Tuesday, February 20, 2001
Steamboat Springs The seven members of the City Council looked like the beleaguered chorus in a Greek tragedy Tuesday night as it took them more than an hour to approve a proposal to ban commercial tubing from the Yampa River above Fifth Street for the summer.
"This is not fair. This is not right. I don't know what is. That's the problem," said Councilor Jim Engelken, who was not the only council member holding his head in his hands by the end of the long night.
The proposal squeaked through by a vote of 4 to 3, with Council President Pro Tem Kathy Connell, and Councilors Ken Brenner and Paul Strong dissenting. Brenner and Strong had voted to approve the proposal when it came through council on first reading.
The council members who did end up voting for the ban, including Council President Kevin Bennett, said they did so with vast reservations, relying on the months of work staff and the user groups had put into the proposal.
"This is one of those situations where we get to make everybody mad," Bennett said.
Councilor Arianthe Stettner admitted that she was unsure of her final decision when she was getting ready to vote.
"I wasn't rock solid on this. Seeing that my colleagues were also so ambivalent didn't surprise me at all," Stettner said.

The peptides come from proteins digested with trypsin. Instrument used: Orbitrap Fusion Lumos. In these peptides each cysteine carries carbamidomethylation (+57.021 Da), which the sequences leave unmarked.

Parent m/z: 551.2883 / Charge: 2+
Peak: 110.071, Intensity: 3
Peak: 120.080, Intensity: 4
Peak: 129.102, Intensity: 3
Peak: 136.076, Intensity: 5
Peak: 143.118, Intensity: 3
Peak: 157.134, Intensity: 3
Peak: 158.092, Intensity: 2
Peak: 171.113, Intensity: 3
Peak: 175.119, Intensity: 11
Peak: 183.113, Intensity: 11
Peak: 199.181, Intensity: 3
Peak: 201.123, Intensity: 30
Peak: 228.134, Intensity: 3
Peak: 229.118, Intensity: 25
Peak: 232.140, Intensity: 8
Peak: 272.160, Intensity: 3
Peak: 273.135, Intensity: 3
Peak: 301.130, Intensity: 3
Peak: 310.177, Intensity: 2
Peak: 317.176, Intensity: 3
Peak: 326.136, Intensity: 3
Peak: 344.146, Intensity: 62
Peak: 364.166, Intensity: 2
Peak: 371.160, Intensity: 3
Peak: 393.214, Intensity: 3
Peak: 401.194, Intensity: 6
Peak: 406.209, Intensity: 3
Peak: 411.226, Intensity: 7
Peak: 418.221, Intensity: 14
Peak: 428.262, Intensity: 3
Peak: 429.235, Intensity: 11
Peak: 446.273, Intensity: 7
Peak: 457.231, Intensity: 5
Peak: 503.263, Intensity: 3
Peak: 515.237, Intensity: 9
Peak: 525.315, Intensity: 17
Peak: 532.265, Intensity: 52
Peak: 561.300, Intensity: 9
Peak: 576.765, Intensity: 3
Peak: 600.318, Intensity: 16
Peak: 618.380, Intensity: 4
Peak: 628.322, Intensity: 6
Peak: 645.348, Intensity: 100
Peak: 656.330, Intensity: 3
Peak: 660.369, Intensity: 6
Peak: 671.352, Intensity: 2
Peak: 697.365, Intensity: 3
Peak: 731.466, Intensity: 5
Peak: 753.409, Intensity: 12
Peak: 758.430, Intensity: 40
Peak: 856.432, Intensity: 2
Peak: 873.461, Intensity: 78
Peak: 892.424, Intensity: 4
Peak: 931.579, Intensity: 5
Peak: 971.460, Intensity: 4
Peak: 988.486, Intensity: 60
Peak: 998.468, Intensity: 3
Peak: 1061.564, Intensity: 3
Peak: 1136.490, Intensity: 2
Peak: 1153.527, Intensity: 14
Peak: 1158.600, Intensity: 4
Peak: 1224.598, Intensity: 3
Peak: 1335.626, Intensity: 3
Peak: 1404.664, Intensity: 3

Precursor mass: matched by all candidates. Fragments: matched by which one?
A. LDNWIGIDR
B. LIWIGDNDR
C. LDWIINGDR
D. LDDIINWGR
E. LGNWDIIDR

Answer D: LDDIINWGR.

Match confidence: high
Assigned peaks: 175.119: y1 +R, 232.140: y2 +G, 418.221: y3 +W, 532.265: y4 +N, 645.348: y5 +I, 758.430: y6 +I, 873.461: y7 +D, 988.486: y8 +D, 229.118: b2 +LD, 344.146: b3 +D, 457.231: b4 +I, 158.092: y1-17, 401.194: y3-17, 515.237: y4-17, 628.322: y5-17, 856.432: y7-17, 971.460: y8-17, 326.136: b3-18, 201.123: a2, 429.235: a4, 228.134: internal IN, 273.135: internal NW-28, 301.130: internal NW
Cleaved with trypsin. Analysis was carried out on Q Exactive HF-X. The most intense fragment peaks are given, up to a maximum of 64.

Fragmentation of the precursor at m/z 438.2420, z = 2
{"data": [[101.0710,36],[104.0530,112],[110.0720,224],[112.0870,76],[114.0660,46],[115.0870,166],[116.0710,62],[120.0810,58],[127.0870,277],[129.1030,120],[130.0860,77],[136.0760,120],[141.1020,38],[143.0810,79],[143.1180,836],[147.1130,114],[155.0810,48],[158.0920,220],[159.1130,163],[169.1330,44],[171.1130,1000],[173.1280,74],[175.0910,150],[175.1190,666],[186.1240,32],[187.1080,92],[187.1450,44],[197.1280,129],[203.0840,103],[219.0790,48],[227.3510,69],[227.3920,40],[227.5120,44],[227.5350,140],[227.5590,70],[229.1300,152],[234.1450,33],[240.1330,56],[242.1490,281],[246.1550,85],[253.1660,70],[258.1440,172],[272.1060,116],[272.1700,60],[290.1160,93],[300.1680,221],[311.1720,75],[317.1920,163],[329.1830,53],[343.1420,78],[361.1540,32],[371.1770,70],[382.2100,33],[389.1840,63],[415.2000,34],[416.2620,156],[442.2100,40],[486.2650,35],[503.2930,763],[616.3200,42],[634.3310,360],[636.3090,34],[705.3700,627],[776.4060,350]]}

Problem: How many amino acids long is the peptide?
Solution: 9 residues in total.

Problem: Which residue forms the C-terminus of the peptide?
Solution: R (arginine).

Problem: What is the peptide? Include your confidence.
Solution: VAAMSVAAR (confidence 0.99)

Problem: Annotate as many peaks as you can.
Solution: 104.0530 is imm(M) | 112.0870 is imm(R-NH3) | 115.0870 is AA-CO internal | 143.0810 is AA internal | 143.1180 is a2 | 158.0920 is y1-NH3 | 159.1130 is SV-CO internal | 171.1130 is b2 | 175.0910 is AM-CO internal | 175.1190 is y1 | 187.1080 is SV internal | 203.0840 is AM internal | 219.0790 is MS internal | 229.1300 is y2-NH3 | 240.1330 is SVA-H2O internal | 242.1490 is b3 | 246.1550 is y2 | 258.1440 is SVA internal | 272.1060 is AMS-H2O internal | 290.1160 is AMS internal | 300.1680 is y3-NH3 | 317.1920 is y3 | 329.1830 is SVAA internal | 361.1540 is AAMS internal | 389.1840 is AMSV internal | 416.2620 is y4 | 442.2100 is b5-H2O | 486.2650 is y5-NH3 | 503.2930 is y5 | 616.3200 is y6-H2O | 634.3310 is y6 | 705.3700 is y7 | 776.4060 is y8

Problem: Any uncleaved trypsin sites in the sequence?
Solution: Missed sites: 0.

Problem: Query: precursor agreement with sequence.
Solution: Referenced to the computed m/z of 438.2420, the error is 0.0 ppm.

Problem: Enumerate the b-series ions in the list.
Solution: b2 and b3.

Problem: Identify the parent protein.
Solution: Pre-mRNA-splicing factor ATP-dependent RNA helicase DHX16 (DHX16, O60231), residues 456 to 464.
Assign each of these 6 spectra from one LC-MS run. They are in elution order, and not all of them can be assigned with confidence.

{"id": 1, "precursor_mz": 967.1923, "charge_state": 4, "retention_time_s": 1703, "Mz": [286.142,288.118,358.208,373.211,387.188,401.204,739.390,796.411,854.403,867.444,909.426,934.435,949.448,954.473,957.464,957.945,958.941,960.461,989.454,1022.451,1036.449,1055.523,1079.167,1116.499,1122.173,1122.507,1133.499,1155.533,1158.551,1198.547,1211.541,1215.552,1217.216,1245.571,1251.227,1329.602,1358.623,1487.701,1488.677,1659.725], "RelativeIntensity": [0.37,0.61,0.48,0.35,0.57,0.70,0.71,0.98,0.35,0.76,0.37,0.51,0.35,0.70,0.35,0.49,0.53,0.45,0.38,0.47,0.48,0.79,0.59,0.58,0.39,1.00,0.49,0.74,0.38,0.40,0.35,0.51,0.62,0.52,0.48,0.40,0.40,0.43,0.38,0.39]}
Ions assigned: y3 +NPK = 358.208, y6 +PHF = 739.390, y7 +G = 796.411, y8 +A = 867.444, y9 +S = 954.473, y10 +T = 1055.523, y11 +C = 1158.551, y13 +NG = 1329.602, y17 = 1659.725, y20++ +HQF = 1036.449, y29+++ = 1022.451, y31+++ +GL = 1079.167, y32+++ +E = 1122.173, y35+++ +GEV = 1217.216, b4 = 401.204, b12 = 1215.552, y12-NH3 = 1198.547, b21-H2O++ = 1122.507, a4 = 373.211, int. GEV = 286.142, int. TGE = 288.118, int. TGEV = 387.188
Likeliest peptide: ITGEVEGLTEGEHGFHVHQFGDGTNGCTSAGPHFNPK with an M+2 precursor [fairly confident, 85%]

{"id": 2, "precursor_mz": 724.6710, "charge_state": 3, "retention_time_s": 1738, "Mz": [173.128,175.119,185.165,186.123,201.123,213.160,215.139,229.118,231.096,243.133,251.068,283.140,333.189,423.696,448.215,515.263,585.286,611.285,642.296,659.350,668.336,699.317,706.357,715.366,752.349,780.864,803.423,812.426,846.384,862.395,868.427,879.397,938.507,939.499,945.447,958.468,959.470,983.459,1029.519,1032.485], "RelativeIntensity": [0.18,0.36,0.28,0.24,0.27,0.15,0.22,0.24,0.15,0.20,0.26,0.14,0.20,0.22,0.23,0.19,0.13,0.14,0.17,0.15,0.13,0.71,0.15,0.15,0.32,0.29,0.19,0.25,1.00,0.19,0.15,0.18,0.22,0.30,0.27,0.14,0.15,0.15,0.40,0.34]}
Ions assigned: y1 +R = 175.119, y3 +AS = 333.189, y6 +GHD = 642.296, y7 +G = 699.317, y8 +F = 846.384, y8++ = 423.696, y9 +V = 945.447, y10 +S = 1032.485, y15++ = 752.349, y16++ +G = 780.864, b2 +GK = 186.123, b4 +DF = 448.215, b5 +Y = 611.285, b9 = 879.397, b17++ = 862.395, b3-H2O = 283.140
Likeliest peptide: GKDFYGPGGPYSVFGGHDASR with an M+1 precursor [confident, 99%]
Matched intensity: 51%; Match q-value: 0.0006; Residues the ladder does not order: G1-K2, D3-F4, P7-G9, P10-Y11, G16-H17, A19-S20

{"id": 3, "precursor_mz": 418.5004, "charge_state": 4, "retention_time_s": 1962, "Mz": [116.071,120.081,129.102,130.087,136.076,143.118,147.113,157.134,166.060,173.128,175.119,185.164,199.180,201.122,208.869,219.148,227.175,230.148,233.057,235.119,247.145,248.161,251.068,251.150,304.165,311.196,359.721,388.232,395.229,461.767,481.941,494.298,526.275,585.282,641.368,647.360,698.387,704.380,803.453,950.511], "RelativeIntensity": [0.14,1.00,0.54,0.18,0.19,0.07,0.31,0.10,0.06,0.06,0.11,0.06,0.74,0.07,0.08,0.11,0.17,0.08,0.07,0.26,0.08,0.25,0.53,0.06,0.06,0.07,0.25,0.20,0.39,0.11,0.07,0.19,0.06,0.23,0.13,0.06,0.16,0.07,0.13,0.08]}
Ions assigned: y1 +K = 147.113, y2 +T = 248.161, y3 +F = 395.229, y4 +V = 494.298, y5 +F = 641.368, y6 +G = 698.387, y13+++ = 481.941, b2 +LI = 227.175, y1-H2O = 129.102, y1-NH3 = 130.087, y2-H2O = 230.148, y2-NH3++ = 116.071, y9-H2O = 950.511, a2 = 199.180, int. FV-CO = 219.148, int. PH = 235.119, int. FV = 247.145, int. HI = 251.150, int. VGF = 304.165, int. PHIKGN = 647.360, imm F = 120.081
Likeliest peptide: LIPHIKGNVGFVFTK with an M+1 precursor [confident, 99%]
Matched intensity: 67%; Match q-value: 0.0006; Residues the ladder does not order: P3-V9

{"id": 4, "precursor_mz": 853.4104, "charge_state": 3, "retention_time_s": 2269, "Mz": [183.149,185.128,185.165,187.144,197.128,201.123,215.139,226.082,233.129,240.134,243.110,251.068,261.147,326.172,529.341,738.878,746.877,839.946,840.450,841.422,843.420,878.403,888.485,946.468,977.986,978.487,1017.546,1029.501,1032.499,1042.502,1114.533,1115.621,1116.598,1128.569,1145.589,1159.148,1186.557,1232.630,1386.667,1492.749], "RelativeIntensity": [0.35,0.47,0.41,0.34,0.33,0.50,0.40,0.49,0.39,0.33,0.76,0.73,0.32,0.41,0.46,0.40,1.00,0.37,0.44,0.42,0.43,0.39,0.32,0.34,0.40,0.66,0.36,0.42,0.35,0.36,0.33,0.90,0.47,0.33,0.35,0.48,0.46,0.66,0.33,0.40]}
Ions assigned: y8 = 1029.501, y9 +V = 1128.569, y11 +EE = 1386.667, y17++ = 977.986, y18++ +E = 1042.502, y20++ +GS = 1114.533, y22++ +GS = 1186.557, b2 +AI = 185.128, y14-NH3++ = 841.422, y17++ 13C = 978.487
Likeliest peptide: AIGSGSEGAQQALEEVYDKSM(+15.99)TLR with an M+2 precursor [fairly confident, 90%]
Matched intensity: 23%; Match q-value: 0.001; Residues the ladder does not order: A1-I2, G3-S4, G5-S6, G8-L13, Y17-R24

The proposal to ban commercial tubing on the upper stretch of the river is meant both to give the city time to test the effects of multiple-use on the river and to see if tubing operations can succeed downstream, said Parks and Recreation Director Chris Wilson.
The city recently issued a request for proposals from a consulting firm interested in helping it undertake a river management plan. That plan would consist of studying the health of the river and the various effects of user groups.
Connell said she felt that banning tubing and not other commercial operators who use the river, such as kayakers and rafters, was unfair.
She wasn't the only one who poked holes in a proposal that was criticized by a number of audience members.
Don Jalack, who lives in Dream Island trailer park, said he thinks the use of the lower stretch of the river by the tubers will cause a great deal of disruption in the residential neighborhoods that abut the river. He also protested proposed modifications to the river, which the parks and recreation department plans to undertake before the tubing season begins.
Tubing operators also spoke out against the proposal, reiterating concerns that it would effectively shut down their businesses. Cookie Lockhart, the owner of Lockhart's River Ranch, said the issue was no longer a "river issue," but a "recreation issue," with people who fly fish being the one recreational group that will win out.
Engelken further clarified the argument, calling it a "political issue."
President of the Yampa Valley Fly Fishers Jim Curd, however, said he sees the plan as absolutely necessary to ensure the river's health.
"When we keep cramming more into a confined and limited area, we're asking not only for more damage but more liability and less use by the public," Curd said.
After public comment and discussion, council was ready at first both to deny and to table the proposal, though tabling would have just drawn the situation out, according to City Manager Paul Hughes.
"I'm not sure that tabling this would do anything but prolong the agony this particular agony," he said.